otherwise it will sound amateurish.
Not very pleasant to listen at.
And to connect, the 16th notes must be connected to the beat
after that the quarter note.
So it is not:
But it is…
That’s wrong but this is correct…
And the pedal they will be connected.
This is correct.
So that about the rhythm.
And like this you’re going to make a nice line.
And each time in 4 beats.
And here you see here,
this big chord with this 9th here…
you use the thumb on D-flat and on E flat.
See and with this together…
Another way to practice the 16th note is to take…
take time, prepare, and…
And prepare. When I prepare
the 16th notes with the chord up behind it.
See? So that it will be a good connection.
So the preparation of the chord after the 16th notes
In the second line the color changes. “Piano” Chopin writes.
But it needs a little bit be a more round tone.
In the last line,
it’s like a repetition of the second line,
but “pianissimo”. It is a more desolate tone.
I will let you hear how that sounds.
As you hear, I also take out the middle voice.
It’s very important that this is,
that you make the listener aware of this middle line.
In the 3rd line with the “pianissimo” it is even more obvious.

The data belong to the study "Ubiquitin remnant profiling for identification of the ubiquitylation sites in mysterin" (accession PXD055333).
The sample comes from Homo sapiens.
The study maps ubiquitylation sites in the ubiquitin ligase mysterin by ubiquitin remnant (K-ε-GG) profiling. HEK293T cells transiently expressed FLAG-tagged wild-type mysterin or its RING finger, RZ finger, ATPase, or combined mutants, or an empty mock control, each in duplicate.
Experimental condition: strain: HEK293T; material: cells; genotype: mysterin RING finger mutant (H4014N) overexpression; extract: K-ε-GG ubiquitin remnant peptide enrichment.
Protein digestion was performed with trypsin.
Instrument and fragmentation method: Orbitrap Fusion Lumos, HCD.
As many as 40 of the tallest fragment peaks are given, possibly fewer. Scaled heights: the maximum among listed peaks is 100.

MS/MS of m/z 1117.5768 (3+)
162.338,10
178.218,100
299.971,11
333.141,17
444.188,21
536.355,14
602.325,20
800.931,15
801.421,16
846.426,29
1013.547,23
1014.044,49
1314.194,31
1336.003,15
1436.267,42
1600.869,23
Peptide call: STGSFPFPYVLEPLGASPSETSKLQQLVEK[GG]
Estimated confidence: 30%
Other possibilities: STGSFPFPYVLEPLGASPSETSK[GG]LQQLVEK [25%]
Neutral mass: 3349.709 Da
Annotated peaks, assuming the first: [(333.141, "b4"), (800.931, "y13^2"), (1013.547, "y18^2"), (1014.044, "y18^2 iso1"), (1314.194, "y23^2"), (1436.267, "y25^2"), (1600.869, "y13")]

You will soon hear. And still
the melodic line in the upper notes in the 5th finger,
that needs to be audible.
See? The fingering
by the way, I will write in the score
in the PDF that you can download,
as I often do with videos like this.
So download it.
Make sure that you use the good fingerings,
the best fingerings to play “legato”.
It will help you.
See nice round tone.
A little bit more…
And “ritenuto” he writes, from here “ritenuto”.
But not too much.
And here pianissimo…
A little bit slower even…
You know, he writes ‘ritenuto’
in the ending of the last bar of the second line.
So there’s a ‘ritenuto’
which ends up in a slower tempo in the 3rd line.
And a more desolate sound,
And make this middle voice,
you have to really work to get it out.
Weight to the right
and this second finger a little bit more vertical.
And crescendo and a ritenuto…
The “crescendo” I would really work on.
Work in a way that you combine
working on the rhythm, and on the sound simultaneously.
Making the middle voice, make it your metronome.
And in the same time
you let it come out, this middle voice.
Listen to how I do that.
We should invent all kinds of exercises of it.
The position of the arm
is a little bit in a higher position
in this ‘pianissimo’.
Also in the ‘piano’ by the way.
But particularly in the ‘pianissimo’.
I really search for the sound.
The balance between this…
And the other notes have to be present too.
But this one has to come out.
It’s not easy!
But that’s the beauty of it.
The pedal use of the piece is per quarter note.
Except in the last 2 chords. These are in one pedal.
So that was Chopin’s Prelude Opus 28 no. 20 in C-Minor.